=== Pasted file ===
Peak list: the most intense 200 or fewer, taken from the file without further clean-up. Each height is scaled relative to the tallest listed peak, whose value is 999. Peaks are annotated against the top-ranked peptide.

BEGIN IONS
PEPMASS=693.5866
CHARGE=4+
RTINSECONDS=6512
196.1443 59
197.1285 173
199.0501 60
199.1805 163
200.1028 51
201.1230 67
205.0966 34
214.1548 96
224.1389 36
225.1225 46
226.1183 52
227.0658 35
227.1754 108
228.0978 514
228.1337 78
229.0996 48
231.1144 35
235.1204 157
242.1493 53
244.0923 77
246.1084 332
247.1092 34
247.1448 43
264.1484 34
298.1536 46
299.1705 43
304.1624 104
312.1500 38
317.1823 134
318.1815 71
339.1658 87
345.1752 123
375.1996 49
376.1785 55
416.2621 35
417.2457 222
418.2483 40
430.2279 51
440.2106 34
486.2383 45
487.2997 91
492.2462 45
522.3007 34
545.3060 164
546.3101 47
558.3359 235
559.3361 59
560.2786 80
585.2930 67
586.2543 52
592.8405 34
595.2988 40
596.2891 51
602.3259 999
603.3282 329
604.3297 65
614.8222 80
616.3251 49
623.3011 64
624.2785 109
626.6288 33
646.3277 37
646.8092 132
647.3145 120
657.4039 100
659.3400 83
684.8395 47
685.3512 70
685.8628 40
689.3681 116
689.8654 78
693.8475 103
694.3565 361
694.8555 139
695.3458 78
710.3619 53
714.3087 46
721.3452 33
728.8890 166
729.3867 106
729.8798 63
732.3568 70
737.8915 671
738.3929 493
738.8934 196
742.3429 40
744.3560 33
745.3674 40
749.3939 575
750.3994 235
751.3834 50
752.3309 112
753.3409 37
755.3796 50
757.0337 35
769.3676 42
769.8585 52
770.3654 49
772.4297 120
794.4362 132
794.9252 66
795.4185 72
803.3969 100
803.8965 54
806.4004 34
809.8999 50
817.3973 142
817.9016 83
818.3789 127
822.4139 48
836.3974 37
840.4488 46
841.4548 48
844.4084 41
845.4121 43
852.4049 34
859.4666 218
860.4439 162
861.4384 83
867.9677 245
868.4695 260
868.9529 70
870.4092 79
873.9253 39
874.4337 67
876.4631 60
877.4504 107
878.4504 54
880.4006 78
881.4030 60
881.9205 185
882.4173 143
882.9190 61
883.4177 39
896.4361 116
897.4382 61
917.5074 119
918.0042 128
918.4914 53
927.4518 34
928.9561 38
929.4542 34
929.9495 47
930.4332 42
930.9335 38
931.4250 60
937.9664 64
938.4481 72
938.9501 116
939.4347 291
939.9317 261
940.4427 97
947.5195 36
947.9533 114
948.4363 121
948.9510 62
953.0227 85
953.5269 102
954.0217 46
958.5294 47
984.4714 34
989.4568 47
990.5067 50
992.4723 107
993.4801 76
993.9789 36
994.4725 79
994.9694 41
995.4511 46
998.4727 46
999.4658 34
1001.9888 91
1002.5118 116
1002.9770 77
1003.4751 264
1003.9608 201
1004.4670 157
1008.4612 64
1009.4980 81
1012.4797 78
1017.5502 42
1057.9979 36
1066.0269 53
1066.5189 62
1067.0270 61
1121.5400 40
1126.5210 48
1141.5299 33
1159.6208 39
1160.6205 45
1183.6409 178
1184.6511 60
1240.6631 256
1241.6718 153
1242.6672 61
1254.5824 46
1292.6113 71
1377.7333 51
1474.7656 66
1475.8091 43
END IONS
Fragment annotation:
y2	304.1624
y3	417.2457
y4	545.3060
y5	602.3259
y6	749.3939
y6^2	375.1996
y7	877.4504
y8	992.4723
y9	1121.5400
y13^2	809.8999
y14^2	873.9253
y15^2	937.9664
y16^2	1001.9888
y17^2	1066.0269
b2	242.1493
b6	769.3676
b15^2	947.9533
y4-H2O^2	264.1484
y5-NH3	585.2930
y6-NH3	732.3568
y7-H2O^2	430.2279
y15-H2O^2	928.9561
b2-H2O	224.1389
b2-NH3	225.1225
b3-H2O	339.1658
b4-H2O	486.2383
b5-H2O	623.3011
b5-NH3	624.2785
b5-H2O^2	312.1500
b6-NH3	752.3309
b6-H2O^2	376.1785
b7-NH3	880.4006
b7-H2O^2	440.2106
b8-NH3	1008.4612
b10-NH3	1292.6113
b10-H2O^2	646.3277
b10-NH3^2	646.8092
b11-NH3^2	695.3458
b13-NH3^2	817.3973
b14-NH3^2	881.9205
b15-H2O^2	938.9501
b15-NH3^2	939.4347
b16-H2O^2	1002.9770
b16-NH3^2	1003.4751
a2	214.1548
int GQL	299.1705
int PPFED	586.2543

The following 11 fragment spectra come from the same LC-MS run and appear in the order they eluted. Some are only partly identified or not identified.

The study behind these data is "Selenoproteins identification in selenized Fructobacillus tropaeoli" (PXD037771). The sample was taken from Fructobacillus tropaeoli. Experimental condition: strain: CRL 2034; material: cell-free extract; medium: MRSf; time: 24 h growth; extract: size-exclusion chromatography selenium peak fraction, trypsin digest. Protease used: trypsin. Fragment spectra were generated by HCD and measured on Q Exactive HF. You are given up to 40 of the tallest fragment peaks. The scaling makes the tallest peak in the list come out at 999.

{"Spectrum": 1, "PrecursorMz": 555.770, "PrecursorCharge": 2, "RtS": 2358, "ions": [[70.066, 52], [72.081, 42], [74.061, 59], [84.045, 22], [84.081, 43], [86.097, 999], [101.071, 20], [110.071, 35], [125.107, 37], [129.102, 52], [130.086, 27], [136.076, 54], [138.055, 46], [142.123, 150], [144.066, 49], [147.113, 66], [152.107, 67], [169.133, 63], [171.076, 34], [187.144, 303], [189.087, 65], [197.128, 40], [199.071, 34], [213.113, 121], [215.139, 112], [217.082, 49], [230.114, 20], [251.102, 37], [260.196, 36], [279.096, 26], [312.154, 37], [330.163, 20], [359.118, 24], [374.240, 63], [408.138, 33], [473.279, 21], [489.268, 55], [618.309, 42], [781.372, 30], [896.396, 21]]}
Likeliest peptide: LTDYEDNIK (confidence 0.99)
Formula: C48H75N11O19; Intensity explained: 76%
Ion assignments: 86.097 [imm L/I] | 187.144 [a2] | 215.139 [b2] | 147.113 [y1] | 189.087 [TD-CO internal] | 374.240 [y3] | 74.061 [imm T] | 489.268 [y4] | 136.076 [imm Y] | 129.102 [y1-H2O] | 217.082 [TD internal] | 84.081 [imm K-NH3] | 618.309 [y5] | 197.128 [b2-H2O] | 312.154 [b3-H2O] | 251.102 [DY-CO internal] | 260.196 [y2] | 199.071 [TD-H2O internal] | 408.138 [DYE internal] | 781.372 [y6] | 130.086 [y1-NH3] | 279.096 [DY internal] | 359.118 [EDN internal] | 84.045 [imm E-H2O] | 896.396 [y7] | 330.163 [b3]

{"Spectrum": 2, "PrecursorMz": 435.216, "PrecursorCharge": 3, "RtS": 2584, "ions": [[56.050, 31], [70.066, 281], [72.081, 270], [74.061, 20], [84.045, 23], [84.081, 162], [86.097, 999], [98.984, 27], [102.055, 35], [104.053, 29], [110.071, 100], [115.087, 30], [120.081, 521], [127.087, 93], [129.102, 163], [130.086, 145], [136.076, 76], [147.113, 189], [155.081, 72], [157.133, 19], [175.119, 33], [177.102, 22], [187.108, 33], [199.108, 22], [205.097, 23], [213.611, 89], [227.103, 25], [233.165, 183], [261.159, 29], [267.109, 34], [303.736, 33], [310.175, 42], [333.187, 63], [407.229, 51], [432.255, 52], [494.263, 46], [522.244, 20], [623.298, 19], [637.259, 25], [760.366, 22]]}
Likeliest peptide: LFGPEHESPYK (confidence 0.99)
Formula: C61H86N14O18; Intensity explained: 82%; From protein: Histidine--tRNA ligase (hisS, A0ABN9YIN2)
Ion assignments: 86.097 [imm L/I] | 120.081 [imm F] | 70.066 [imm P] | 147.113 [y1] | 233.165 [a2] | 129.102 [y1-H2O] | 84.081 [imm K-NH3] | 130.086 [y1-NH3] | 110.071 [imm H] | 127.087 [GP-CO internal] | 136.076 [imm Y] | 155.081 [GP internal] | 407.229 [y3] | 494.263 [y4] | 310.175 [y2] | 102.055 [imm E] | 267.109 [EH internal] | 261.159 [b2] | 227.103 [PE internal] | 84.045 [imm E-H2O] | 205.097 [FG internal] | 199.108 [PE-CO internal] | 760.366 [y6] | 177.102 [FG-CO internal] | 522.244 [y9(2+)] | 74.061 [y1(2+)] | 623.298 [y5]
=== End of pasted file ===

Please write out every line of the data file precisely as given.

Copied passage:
Peak list: the most intense 200 or fewer, taken from the file without further clean-up. Each height is scaled relative to the tallest listed peak, whose value is 999. Peaks are annotated against the top-ranked peptide.

BEGIN IONS
PEPMASS=693.5866
CHARGE=4+
RTINSECONDS=6512
196.1443 59
197.1285 173
199.0501 60
199.1805 163
200.1028 51
201.1230 67
205.0966 34
214.1548 96
224.1389 36
225.1225 46
226.1183 52
227.0658 35
227.1754 108
228.0978 514
228.1337 78
229.0996 48
231.1144 35
235.1204 157
242.1493 53
244.0923 77
246.1084 332
247.1092 34
247.1448 43
264.1484 34
298.1536 46
299.1705 43
304.1624 104
312.1500 38
317.1823 134
318.1815 71
339.1658 87
345.1752 123
375.1996 49
376.1785 55
416.2621 35
417.2457 222
418.2483 40
430.2279 51
440.2106 34
486.2383 45
487.2997 91
492.2462 45
522.3007 34
545.3060 164
546.3101 47
558.3359 235
559.3361 59
560.2786 80
585.2930 67
586.2543 52
592.8405 34
595.2988 40
596.2891 51
602.3259 999
603.3282 329
604.3297 65
614.8222 80
616.3251 49
623.3011 64
624.2785 109
626.6288 33
646.3277 37
646.8092 132
647.3145 120
657.4039 100
659.3400 83
684.8395 47
685.3512 70
685.8628 40
689.3681 116
689.8654 78
693.8475 103
694.3565 361
694.8555 139
695.3458 78
710.3619 53
714.3087 46
721.3452 33
728.8890 166
729.3867 106
729.8798 63
732.3568 70
737.8915 671
738.3929 493
738.8934 196
742.3429 40
744.3560 33
745.3674 40
749.3939 575
750.3994 235
751.3834 50
752.3309 112
753.3409 37
755.3796 50
757.0337 35
769.3676 42
769.8585 52
770.3654 49
772.4297 120
794.4362 132
794.9252 66
795.4185 72
803.3969 100
803.8965 54
806.4004 34
809.8999 50
817.3973 142
817.9016 83
818.3789 127
822.4139 48
836.3974 37
840.4488 46
841.4548 48
844.4084 41
845.4121 43
852.4049 34
859.4666 218
860.4439 162
861.4384 83
867.9677 245
868.4695 260
868.9529 70
870.4092 79
873.9253 39
874.4337 67
876.4631 60
877.4504 107
878.4504 54
880.4006 78
881.4030 60
881.9205 185
882.4173 143
882.9190 61
883.4177 39
896.4361 116
897.4382 61
917.5074 119
918.0042 128
918.4914 53
927.4518 34
928.9561 38
929.4542 34
929.9495 47
930.4332 42
930.9335 38
931.4250 60
937.9664 64
938.4481 72
938.9501 116
939.4347 291
939.9317 261
940.4427 97
947.5195 36
947.9533 114
948.4363 121
948.9510 62
953.0227 85
953.5269 102
954.0217 46
958.5294 47
984.4714 34
989.4568 47
990.5067 50
992.4723 107
993.4801 76
993.9789 36
994.4725 79
994.9694 41
995.4511 46
998.4727 46
999.4658 34
1001.9888 91
1002.5118 116
1002.9770 77
1003.4751 264
1003.9608 201
1004.4670 157
1008.4612 64
1009.4980 81
1012.4797 78
1017.5502 42
1057.9979 36
1066.0269 53
1066.5189 62
1067.0270 61
1121.5400 40
1126.5210 48
1141.5299 33
1159.6208 39
1160.6205 45
1183.6409 178
1184.6511 60
1240.6631 256
1241.6718 153
1242.6672 61
1254.5824 46
1292.6113 71
1377.7333 51
1474.7656 66
1475.8091 43
END IONS
Fragment annotation:
y2	304.1624
y3	417.2457
y4	545.3060
y5	602.3259
y6	749.3939
y6^2	375.1996
y7	877.4504
y8	992.4723
y9	1121.5400
y13^2	809.8999
y14^2	873.9253
y15^2	937.9664
y16^2	1001.9888
y17^2	1066.0269
b2	242.1493
b6	769.3676
b15^2	947.9533
y4-H2O^2	264.1484
y5-NH3	585.2930
y6-NH3	732.3568
y7-H2O^2	430.2279
y15-H2O^2	928.9561
b2-H2O	224.1389
b2-NH3	225.1225
b3-H2O	339.1658
b4-H2O	486.2383
b5-H2O	623.3011
b5-NH3	624.2785
b5-H2O^2	312.1500
b6-NH3	752.3309
b6-H2O^2	376.1785
b7-NH3	880.4006
b7-H2O^2	440.2106
b8-NH3	1008.4612
b10-NH3	1292.6113
b10-H2O^2	646.3277
b10-NH3^2	646.8092
b11-NH3^2	695.3458
b13-NH3^2	817.3973
b14-NH3^2	881.9205
b15-H2O^2	938.9501
b15-NH3^2	939.4347
b16-H2O^2	1002.9770
b16-NH3^2	1003.4751
a2	214.1548
int GQL	299.1705
int PPFED	586.2543

The following 11 fragment spectra come from the same LC-MS run and appear in the order they eluted. Some are only partly identified or not identified.

The study behind these data is "Selenoproteins identification in selenized Fructobacillus tropaeoli" (PXD037771). The sample was taken from Fructobacillus tropaeoli. Experimental condition: strain: CRL 2034; material: cell-free extract; medium: MRSf; time: 24 h growth; extract: size-exclusion chromatography selenium peak fraction, trypsin digest. Protease used: trypsin. Fragment spectra were generated by HCD and measured on Q Exactive HF. You are given up to 40 of the tallest fragment peaks. The scaling makes the tallest peak in the list come out at 999.

{"Spectrum": 1, "PrecursorMz": 555.770, "PrecursorCharge": 2, "RtS": 2358, "ions": [[70.066, 52], [72.081, 42], [74.061, 59], [84.045, 22], [84.081, 43], [86.097, 999], [101.071, 20], [110.071, 35], [125.107, 37], [129.102, 52], [130.086, 27], [136.076, 54], [138.055, 46], [142.123, 150], [144.066, 49], [147.113, 66], [152.107, 67], [169.133, 63], [171.076, 34], [187.144, 303], [189.087, 65], [197.128, 40], [199.071, 34], [213.113, 121], [215.139, 112], [217.082, 49], [230.114, 20], [251.102, 37], [260.196, 36], [279.096, 26], [312.154, 37], [330.163, 20], [359.118, 24], [374.240, 63], [408.138, 33], [473.279, 21], [489.268, 55], [618.309, 42], [781.372, 30], [896.396, 21]]}
Likeliest peptide: LTDYEDNIK (confidence 0.99)
Formula: C48H75N11O19; Intensity explained: 76%
Ion assignments: 86.097 [imm L/I] | 187.144 [a2] | 215.139 [b2] | 147.113 [y1] | 189.087 [TD-CO internal] | 374.240 [y3] | 74.061 [imm T] | 489.268 [y4] | 136.076 [imm Y] | 129.102 [y1-H2O] | 217.082 [TD internal] | 84.081 [imm K-NH3] | 618.309 [y5] | 197.128 [b2-H2O] | 312.154 [b3-H2O] | 251.102 [DY-CO internal] | 260.196 [y2] | 199.071 [TD-H2O internal] | 408.138 [DYE internal] | 781.372 [y6] | 130.086 [y1-NH3] | 279.096 [DY internal] | 359.118 [EDN internal] | 84.045 [imm E-H2O] | 896.396 [y7] | 330.163 [b3]

{"Spectrum": 2, "PrecursorMz": 435.216, "PrecursorCharge": 3, "RtS": 2584, "ions": [[56.050, 31], [70.066, 281], [72.081, 270], [74.061, 20], [84.045, 23], [84.081, 162], [86.097, 999], [98.984, 27], [102.055, 35], [104.053, 29], [110.071, 100], [115.087, 30], [120.081, 521], [127.087, 93], [129.102, 163], [130.086, 145], [136.076, 76], [147.113, 189], [155.081, 72], [157.133, 19], [175.119, 33], [177.102, 22], [187.108, 33], [199.108, 22], [205.097, 23], [213.611, 89], [227.103, 25], [233.165, 183], [261.159, 29], [267.109, 34], [303.736, 33], [310.175, 42], [333.187, 63], [407.229, 51], [432.255, 52], [494.263, 46], [522.244, 20], [623.298, 19], [637.259, 25], [760.366, 22]]}
Likeliest peptide: LFGPEHESPYK (confidence 0.99)
Formula: C61H86N14O18; Intensity explained: 82%; From protein: Histidine--tRNA ligase (hisS, A0ABN9YIN2)
Ion assignments: 86.097 [imm L/I] | 120.081 [imm F] | 70.066 [imm P] | 147.113 [y1] | 233.165 [a2] | 129.102 [y1-H2O] | 84.081 [imm K-NH3] | 130.086 [y1-NH3] | 110.071 [imm H] | 127.087 [GP-CO internal] | 136.076 [imm Y] | 155.081 [GP internal] | 407.229 [y3] | 494.263 [y4] | 310.175 [y2] | 102.055 [imm E] | 267.109 [EH internal] | 261.159 [b2] | 227.103 [PE internal] | 84.045 [imm E-H2O] | 205.097 [FG internal] | 199.108 [PE-CO internal] | 760.366 [y6] | 177.102 [FG-CO internal] | 522.244 [y9(2+)] | 74.061 [y1(2+)] | 623.298 [y5]